We devalue all our words—and our leadership—when we insert filler words. It’s challenging to examine our vocabulary and the ways in which we express ourselves, but it is also exciting. Language is an area in which we can exercise our free will and create positive change by simply carefully choosing our words. It may seem like a small thing, but our words have a rippling effect, like a stone thrown into a pond. People naturally pick up on the way others speak, and consciously or unconsciously change the way they speak in response. We don’t need to actively try to influence people; it happens without even thinking about it. 
You may already have some ideas about phrases you’d like to transition out of your language, and now that you’re thinking about it you may come across many more. So how do you implement those changes?
 Observation. Over the course of a couple of weeks, in meetings and conversations at home, begin to listen for filler words others say. Write them down. Understand why they were not necessary. Why did they bother you? In what way did it take away from the overall conversation? Analyze both the phrases and your reaction to them.
Listen. After you have a good working list of words that devalue or distract, it’s time to listen to yourself. Pick your top three or four filler words and pay attention to when you say them. Why did you say that?  How many times did it come up? Listen to yourself without judgment—this is a time for change, but not a time for being self-critical. 
Pause. Slow. Down. Often our use of filler words is a result of harried or nervous speaking. When you get nervous, stop. Use the 7-second rule:  Wait for seven seconds and collect your thoughts. And then pay attention to what happens.
Action. I live in a community in which I am surrounded by teenagers and college students who are constantly incorporating new filler words into their vocabularies (regular, BRB, RIP). Last month one word stuck in my brain: “super.”  I was using it with everything I said:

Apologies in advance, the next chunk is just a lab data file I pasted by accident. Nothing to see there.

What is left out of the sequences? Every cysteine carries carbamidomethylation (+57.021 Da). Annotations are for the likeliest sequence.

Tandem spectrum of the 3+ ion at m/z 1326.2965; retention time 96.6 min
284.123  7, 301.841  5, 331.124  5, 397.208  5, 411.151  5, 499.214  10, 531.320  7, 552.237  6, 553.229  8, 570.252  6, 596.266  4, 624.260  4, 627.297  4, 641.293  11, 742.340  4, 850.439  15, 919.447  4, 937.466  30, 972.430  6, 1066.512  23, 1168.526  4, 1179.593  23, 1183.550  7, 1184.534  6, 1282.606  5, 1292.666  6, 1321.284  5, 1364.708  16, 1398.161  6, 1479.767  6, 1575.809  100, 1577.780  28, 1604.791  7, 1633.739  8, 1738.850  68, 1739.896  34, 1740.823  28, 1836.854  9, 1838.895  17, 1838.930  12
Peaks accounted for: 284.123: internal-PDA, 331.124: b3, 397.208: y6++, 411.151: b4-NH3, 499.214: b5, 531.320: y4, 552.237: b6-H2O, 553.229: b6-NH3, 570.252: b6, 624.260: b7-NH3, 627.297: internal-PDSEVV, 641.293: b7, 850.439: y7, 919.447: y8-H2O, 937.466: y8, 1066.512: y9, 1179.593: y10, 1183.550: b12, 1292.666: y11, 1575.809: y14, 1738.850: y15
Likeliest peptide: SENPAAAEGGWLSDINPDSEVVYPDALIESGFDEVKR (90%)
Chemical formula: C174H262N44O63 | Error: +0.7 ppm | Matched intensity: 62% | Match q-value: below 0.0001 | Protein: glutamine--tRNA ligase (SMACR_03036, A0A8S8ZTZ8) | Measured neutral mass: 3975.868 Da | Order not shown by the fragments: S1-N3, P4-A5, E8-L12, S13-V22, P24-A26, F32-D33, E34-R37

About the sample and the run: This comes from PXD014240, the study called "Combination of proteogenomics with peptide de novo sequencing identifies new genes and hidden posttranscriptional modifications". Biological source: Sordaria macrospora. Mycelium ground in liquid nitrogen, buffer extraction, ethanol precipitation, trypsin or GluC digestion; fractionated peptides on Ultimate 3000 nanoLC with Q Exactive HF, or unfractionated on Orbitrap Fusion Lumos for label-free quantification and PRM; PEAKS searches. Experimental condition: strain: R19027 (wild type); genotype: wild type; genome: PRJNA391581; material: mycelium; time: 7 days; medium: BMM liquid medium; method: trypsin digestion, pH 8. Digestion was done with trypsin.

“It was super fun.”
“You look super cute.”
“This tastes super good.”
The list goes on. Then I heard myself say it in the context of a business call and I was mortified. I needed to take drastic measures. My solution:
1.     Every time I said it, $10 went into a jar.
2.     Every time I said it, I had to either sing or listen to Supercalifragilisticexpialidocious.
By setting repercussions for my filler word, I became hyper-aware of my use of it and the consequences of doing so. It didn’t take too long for me to break the habit. As you take note of your own ticks, address them and create rules for yourself; it won’t take long for you to change, either.
As leaders, public figures and community advocates, we have to take matters into our own hands. We have to build a culture of value, of confidence, and of maximum effectiveness with our words.
You need to clean the bathroom. PERIOD.
You need to be to work on time. PERIOD.
I don’t review books. PERIOD.
Your sales were X. Our Goal was Y. PERIOD. PAUSE.
Your words aren’t just a few jumbled letters—they’re tools for establishing your position. Don’t hide behind filler words, and don’t apologize: you’re saying what you’re saying for a reason. Say it loud.